A water gap is defined as “a deep pass in amountain ridge, through which a streamflows; esp. a narrow gorge or ravine cutthrough resistant rocks by an antecedentor superposed stream” (Neuendorf et al.,2005, p. 715). This definition is similarto that from the older
Dictionary of Geo-logical Terms
(Bates and Jackson, 1984),and both contain genetic mechanismsthat should not be part of any geologi-cal definition. What is interesting aboutthese genetic terms (antecedent andsuperposed stream) is that they leaveout the most popular uniformitarianmechanism for the formation of water
 
 Volume 47, Summer 2010 47gaps, that is, stream piracy, and insteaduse mostly rejected mechanisms for thesuggested origin of water gaps. Another problem with the definitionof a water gap is that it is employed onlyfor a gorge through a mountain ridge.In practice, a water gap refers to a gorgethrough any structural barrier. Suchcuts are also called transverse drainage,which would also include a plateau, aseries of plateaus, or even an isolatedmountain. For instance, John Douglass(2005, p. 1, emphasis mine) states inhis PhD dissertation on the origin of water gaps:
Many of the world’s largest riversystems follow seemingly anoma-lous paths, incising gorges acrossstructural and topographic highs.… Examples can be found in thePyrenees … Apennine Mountains… Decinska Vrchovina Highland …Zagros Mountains … Zambezi River… Himalayan Mountains … RockyMountains … the
Grand Canyon
,and the Appalachian Mountains.
 As spectacular as it is, Grand Canyonis just another
water gap
through a highbarrier, the Kaibab Plateau and the otherplateaus to the west. The Colorado Riverlies about 6,000 feet below the Kai-bab Plateau in eastern Grand Canyon.Though few are as visually stunning asGrand Canyon, water gaps are commonthroughout the world (Oard, 2007a;2008a). In the uniformitarian paradigm,the Kaibab Plateau supposedly beganuplifting and became a barrier to riversabout 70 million years ago (Karlstromet al., 2007). If the ancestral ColoradoRiver was also that age, as believed byJohn Wesley Powell and many others, itshould have cut through the Kaibab Pla-teau at a different location from GrandCanyon. That is because the lowestpoints across the plateau today—about6,000 feet (1,829 m) msl—are locatedboth north and south of the highestpart. The highest point is a little over9,000 feet (2,743 m). One of the mostperplexing questions for uniformitariansis why Grand Canyon was cut at an in-termediate height between the low andhigh points of the Kaibab Plateau.There are at least a thousand watergaps on Earth, with 300 alone in theZagros Mountains of Iran (Oberlander,1965). Figure 2 shows the Shoshone wa-ter gap west of Cody, Wyoming, whichcarries the Shoshone River through a2,500-foot (762 m) deep gorge. Ironically,this water gap is another thorn in the sideof uniformitarian geology; the river couldhave easily flowed around the south endof the Rattlesnake Mountains, followingtopography (Figure 3). Water gaps arecommon in the Appalachian Moun-tains (Figure 4), and six cut through the Alaska Range from the south to the north(Figure 5) (Oard, 2008b). Though notas well known as Grand Canyon, thereare deeper water gaps; the deepest cutthrough the Himalayas. Water gaps as awhole are easily explained by the runoff of the Floodwater from the continents(Oard, 2007a; 2007b; 2008a).Thus, the Grand Canyon is notunique; it is one of a class of landformsfound all over the world. It is similarto other water gaps on the ColoradoPlateau, described below. Therefore,logic suggests that we look for the originof Grand Canyon by investigating theorigin of water gaps as a class, and allof those on the Colorado Plateau inparticular. One mechanism that canaccount for all of these water gaps islate-Flood channelized erosion (Oard,2008a). Interestingly, no other mecha-nism explains water gaps as well as theretreating stage of the Flood. Figure 6presents a schematic of the Flood forma-tion of water and wind gaps. A wind gapis a notch in a ridge or mountain rangethat was not cut quite deep enough for ariver or a stream to run through it. Onlywind passes through. Although Grand Canyon is the lon-gest water gap in the world (277 miles,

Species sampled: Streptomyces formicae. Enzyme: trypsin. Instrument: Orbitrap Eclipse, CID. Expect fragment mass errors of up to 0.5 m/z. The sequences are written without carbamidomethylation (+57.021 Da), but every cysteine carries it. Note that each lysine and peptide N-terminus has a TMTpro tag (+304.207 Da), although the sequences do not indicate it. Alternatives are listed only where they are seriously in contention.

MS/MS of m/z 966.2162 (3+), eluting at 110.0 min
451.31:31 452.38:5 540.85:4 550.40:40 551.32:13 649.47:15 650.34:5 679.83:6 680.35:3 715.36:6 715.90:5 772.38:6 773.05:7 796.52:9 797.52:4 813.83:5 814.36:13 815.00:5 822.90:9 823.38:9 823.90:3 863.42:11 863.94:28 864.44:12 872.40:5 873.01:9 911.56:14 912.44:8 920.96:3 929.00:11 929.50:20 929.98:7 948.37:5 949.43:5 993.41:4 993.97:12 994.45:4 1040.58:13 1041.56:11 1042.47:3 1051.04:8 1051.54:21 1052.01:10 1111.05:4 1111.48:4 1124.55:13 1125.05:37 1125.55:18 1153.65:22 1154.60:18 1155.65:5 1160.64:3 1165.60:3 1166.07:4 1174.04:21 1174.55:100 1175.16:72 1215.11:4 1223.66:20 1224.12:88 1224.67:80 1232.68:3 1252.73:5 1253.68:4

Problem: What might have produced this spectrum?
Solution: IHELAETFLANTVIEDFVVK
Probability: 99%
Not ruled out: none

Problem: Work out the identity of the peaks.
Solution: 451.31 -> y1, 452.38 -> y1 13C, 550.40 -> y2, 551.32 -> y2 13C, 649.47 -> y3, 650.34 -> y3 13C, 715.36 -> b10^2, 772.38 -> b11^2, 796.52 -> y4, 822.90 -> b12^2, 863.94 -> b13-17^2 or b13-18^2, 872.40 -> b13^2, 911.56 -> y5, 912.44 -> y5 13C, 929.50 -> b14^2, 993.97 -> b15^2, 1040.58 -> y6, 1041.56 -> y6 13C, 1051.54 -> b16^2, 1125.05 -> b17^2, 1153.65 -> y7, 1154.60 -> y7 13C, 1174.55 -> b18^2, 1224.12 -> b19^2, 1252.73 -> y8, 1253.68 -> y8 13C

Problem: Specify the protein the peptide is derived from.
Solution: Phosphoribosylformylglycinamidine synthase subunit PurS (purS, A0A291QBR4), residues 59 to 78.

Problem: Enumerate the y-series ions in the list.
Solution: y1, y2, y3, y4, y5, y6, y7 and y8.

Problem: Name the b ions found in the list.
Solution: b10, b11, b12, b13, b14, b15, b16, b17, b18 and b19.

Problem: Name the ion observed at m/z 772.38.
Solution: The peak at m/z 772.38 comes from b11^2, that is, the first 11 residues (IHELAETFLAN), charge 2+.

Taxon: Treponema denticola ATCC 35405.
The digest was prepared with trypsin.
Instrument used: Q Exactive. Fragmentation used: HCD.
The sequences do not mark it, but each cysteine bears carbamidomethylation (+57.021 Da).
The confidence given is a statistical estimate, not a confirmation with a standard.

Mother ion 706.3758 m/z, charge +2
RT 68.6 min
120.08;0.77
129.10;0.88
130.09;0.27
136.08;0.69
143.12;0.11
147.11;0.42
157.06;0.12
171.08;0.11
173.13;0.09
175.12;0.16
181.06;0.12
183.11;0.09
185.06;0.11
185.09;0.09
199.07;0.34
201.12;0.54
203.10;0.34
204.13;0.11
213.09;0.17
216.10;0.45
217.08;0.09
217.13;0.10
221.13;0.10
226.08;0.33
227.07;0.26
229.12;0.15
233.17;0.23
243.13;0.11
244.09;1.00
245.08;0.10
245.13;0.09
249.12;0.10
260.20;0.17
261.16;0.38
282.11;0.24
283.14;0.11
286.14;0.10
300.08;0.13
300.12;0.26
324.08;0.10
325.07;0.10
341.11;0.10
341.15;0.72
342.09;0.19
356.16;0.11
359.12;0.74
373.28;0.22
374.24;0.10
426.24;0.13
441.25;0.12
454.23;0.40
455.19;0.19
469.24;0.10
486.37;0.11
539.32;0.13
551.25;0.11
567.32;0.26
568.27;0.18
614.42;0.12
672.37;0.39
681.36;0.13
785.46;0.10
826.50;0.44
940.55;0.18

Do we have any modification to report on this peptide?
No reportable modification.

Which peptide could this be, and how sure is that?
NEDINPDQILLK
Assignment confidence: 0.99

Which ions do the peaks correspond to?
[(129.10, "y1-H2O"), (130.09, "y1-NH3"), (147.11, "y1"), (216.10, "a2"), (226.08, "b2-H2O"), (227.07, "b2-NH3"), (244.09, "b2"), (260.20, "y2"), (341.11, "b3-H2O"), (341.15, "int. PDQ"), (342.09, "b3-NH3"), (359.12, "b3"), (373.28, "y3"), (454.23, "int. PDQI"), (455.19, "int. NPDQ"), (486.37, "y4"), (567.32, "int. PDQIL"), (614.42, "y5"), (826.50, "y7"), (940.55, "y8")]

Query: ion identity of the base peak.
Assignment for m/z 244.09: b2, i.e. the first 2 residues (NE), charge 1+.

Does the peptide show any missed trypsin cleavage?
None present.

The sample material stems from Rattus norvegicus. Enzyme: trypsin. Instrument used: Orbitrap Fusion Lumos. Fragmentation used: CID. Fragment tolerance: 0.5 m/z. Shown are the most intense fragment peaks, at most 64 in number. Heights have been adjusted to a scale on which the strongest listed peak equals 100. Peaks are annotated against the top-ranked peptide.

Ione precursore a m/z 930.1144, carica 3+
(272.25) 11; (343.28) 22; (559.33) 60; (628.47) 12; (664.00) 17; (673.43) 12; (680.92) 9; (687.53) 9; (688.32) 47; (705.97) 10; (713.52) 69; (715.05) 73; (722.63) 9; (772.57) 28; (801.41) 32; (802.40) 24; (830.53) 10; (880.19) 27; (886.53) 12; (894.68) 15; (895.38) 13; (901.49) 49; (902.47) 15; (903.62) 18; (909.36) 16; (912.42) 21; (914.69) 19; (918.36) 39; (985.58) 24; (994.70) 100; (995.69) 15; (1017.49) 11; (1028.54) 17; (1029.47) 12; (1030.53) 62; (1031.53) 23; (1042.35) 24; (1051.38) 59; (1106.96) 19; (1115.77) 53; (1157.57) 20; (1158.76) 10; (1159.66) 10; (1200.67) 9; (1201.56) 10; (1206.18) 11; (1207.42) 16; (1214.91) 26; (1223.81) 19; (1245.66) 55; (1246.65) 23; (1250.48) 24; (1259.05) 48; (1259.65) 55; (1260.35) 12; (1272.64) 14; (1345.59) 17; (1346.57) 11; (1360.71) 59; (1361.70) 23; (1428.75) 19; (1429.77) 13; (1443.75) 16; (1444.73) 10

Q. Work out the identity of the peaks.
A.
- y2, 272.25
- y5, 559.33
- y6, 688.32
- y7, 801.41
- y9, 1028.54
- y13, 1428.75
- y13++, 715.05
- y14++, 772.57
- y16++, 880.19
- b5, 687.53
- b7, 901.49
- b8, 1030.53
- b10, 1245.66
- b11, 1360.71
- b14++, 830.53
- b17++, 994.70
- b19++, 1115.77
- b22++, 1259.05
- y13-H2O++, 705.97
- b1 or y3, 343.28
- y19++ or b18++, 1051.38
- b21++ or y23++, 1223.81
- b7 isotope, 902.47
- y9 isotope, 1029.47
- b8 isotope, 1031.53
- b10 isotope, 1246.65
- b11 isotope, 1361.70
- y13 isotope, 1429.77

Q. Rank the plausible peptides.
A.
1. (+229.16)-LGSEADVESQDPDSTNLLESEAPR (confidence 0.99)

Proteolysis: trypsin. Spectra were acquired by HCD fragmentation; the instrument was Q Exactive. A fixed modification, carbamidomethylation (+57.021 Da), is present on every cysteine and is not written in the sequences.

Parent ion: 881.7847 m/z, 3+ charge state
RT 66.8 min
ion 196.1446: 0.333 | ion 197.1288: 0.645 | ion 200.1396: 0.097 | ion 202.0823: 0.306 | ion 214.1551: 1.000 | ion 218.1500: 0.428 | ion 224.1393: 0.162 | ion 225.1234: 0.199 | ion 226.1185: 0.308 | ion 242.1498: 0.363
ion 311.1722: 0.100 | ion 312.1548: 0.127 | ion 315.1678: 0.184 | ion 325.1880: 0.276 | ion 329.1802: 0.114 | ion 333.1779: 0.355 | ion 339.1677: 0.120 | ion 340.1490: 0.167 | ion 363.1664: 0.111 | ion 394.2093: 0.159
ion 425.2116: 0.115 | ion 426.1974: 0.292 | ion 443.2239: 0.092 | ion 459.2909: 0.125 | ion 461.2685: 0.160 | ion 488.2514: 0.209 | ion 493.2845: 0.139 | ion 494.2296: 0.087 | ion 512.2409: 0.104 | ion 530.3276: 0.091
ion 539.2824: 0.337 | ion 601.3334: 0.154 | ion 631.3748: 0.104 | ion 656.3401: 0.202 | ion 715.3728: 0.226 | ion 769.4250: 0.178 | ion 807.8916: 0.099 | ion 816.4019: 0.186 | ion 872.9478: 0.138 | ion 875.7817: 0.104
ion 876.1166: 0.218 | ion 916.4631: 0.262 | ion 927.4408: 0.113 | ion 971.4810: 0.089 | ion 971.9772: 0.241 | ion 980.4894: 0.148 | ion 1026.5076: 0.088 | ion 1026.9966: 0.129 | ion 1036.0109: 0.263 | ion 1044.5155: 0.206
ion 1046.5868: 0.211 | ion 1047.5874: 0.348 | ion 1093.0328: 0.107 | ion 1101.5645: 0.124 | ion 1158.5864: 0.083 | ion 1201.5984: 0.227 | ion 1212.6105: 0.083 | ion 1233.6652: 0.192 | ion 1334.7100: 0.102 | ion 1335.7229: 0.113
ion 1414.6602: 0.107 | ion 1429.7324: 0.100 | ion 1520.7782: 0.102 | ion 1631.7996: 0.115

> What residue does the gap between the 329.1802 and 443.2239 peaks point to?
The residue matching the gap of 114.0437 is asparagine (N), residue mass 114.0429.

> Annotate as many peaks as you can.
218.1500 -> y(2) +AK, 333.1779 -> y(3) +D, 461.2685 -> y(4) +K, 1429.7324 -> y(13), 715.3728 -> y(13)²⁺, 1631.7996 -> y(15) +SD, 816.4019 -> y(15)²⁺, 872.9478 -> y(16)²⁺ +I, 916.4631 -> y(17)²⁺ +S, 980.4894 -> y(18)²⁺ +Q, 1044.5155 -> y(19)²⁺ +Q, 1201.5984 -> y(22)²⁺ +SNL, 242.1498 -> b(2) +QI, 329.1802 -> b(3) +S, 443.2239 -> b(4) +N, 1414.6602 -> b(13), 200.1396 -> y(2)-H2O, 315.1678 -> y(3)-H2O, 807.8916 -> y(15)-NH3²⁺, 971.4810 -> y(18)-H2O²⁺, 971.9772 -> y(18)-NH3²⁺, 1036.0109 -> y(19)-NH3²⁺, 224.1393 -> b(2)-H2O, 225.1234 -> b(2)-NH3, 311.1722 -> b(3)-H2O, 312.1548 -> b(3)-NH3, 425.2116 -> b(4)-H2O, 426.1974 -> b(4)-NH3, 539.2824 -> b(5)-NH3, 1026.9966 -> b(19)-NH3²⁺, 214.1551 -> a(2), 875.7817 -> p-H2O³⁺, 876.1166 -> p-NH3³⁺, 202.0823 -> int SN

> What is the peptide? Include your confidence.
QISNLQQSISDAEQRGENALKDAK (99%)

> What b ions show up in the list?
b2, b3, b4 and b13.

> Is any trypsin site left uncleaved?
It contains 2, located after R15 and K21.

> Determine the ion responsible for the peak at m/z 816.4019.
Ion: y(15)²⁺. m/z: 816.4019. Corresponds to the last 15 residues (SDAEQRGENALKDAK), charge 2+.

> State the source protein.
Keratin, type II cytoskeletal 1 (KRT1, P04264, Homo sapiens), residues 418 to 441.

Figure 1. Tas Walker’s Biblical Flood model with the stages and phases renamed(from Oard, 2008a).